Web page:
Opinion: Human trafficking’s a problem before, after Super Bowl

The Gwinnett County Human Relations Commission is sponsoring a Human Trafficking Education Forum Sept. 26 at the Gwinnett Justice and Administration Center in Lawrenceville. Courtesy Gwinnett County

The Gwinnett County Human Relations Commission is sponsoring a Human Trafficking Education Forum Sept. 26 at the Gwinnett Justice and Administration Center in Lawrenceville. Courtesy Gwinnett County

If you’ve read anything about human trafficking in Atlanta in the last year, you’ve read about the Super Bowl. When the Super Bowl was held in Texas, it was described as “the single largest human trafficking incident” of the year, and Atlanta city officials fear hosting the event here will “super-size” the risk of child sex trafficking (AJC, Jan. 14).

But does the Super Bowl really threaten Atlanta’s children? Many anti-human trafficking activists, academics, nonprofit workers, and public officials believe the fear around the Super Bowl to be unfounded and even harmful. Sporting events have not been proven to increase human trafficking per capita, and focusing on the “Super Bowl prostitution hoax” may weaken the existing anti-trafficking movement.

Sensationalized headlines about mass sex trafficking rings flooding Atlanta during the Super Bowl encourage a one-time, city-wide panic that is not founded on any statistical analysis. Right now, there is no evidence that the Super Bowl increases human trafficking per capita in any way. The threat of trafficking is not that villainous, sinister-looking traffickers will prowl our streets en masse for a weekend; the threat is that they live here year-round and know how to keep themselves and their victims hidden in plain sight.

The media’s representation of human trafficking only reinforces false stereotypes that make it easier for trafficking victims to move in public unnoticed. Stories focus on young girls, even though half of sex trafficked children are boys. Even in Atlanta, which has cultivated a reputation as a leader in the anti-sex trafficking movement, little is known about male sex trafficking victims. Stigma around sexual violence against men discourages men and boys from reporting sex trafficking crimes or even identifying themselves as victims. Anti-sex trafficking programs need to expand to raise awareness of male victims and to include them in their victim service programs. If we continue to focus solely on the sex trafficking of young girls, we won’t recognize the rest of the trafficking victims living and working among us.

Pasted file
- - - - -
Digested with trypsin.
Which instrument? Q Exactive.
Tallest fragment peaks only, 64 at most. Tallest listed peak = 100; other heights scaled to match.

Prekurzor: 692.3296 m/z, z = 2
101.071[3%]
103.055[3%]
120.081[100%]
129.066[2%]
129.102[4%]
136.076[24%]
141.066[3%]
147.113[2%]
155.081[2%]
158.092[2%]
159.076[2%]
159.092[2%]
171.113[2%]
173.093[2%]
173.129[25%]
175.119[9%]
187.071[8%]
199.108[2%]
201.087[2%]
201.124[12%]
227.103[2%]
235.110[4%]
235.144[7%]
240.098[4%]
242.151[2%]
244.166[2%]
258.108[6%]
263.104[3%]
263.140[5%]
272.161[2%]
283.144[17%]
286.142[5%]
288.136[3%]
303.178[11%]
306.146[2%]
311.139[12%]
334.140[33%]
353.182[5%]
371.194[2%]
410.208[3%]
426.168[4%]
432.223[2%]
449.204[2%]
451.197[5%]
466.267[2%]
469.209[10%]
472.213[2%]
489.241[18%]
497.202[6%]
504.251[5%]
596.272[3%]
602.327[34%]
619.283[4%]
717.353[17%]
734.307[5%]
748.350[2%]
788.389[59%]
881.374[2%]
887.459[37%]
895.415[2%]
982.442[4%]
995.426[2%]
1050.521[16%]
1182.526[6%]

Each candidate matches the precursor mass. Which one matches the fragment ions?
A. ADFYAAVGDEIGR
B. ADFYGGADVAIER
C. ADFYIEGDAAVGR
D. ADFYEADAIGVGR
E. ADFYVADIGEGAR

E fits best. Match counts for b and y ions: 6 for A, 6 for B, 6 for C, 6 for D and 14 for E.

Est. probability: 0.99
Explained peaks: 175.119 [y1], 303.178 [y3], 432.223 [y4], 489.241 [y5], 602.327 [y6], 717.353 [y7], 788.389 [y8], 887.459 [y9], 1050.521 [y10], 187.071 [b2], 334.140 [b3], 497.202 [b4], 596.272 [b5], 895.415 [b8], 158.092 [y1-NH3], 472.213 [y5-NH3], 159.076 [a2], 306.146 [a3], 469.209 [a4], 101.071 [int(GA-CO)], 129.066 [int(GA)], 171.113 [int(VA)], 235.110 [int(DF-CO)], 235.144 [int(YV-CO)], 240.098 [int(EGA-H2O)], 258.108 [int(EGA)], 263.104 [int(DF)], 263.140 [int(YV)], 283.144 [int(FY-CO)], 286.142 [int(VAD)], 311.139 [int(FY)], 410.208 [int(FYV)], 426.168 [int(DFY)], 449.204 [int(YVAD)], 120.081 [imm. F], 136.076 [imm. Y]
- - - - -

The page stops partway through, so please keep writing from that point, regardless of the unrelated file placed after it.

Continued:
Sex trafficking is a serious problem, but labor trafficking is equally serious and much less understood or investigated. Anti-trafficking education campaigns focus more heavily on sex trafficking awareness and as a result, labor trafficking cases are less often identified and reported by citizens. Just like with sex trafficking, urban areas are vulnerable to labor trafficking, with the most common industries including hotels, nail and hair-braiding salons, restaurants, domestic work, and construction. Public service ads need to move away from the single story of a young girl chained to a bed and portray dishwashers and magazine salespersons, hotel custodial personnel and construction workers. When we believe the only people who buy from trafficking victims are johns, we risk overlooking the vulnerabilities of the manicurists, maids, and waitstaff whose services we use.

Even well-intentioned awareness advertisements (like MARTA’s latest anti-trafficking installment) can give the wrong impression by depicting victims in chains or bound in rope, because victims may be able to move publicly while under a dangerous person’s control. If a trafficker has threatened to hurt your family or have you arrested (through true or false information) unless you secretly work for them, you may still attend classes or come to work without those around you ever realizing you are being trafficked. The Super-Bowl-sex-trafficking narrative contributes to myths that misinform the population on what human trafficking actually looks like. When we look for trafficking victims in chains, we are more likely to miss those standing right in front of us.

As more people flood into the area for Super Bowl weekend, they will bring their exploitative tactics with them. But don’t let the horror story of a “super-sized” sex trafficking problem blind you to the reality of sex and labor trafficking that exists unnoticed around us every day. We don’t need more sensationalized stories that vilify sports events; we need better awareness. We need our anti-trafficking efforts to be innovative, persistent, and based on research and solid statistics.

Since the Atlanta mayor’s office oversees the implementation of the three-year Pathways to Freedom grant to work on a citywide anti-human trafficking plan, call Mayor Keisha Lance Bottoms’ office to ask what services will be offered for male sex trafficking victims, what efforts will made to raise awareness of labor trafficking victims, and what human trafficking experts will be designing and approving their awareness campaigns.

Human trafficking will not leave with the football fans, it has been living here with us all along.

Tatiana Nigh has been active in the anti-human trafficking movement for more than a decade, and is currently continuing her socio-political research at Agnes Scott College.